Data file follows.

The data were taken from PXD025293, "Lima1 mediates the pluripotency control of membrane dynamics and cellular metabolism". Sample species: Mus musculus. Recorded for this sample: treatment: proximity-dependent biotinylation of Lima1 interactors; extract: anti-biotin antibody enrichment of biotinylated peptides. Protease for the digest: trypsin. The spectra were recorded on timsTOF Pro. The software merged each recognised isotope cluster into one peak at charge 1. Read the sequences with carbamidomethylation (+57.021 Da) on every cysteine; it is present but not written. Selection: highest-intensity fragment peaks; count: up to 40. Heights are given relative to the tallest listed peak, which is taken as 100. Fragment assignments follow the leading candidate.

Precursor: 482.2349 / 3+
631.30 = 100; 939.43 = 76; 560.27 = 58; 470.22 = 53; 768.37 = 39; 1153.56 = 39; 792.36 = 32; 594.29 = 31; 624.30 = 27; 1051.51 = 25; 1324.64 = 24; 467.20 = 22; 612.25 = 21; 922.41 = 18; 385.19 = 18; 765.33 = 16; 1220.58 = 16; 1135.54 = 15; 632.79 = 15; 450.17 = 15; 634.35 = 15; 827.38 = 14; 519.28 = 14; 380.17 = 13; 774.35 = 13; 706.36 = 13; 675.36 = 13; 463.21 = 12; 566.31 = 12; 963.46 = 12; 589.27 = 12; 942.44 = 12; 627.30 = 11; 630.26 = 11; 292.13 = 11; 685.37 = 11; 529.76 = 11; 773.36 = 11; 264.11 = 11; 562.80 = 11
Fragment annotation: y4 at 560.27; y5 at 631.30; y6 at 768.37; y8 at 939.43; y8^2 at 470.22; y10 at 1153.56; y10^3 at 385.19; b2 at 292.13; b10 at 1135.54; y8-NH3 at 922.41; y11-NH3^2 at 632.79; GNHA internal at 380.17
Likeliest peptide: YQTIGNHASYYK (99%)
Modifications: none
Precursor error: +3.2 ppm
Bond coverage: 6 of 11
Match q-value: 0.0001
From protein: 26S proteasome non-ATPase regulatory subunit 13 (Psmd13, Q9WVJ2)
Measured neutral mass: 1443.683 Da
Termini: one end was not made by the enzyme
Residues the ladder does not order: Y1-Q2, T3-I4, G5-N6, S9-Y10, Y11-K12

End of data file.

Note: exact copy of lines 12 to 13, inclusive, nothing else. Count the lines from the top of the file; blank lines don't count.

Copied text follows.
Termini: one end was not made by the enzyme
Residues the ladder does not order: Y1-Q2, T3-I4, G5-N6, S9-Y10, Y11-K12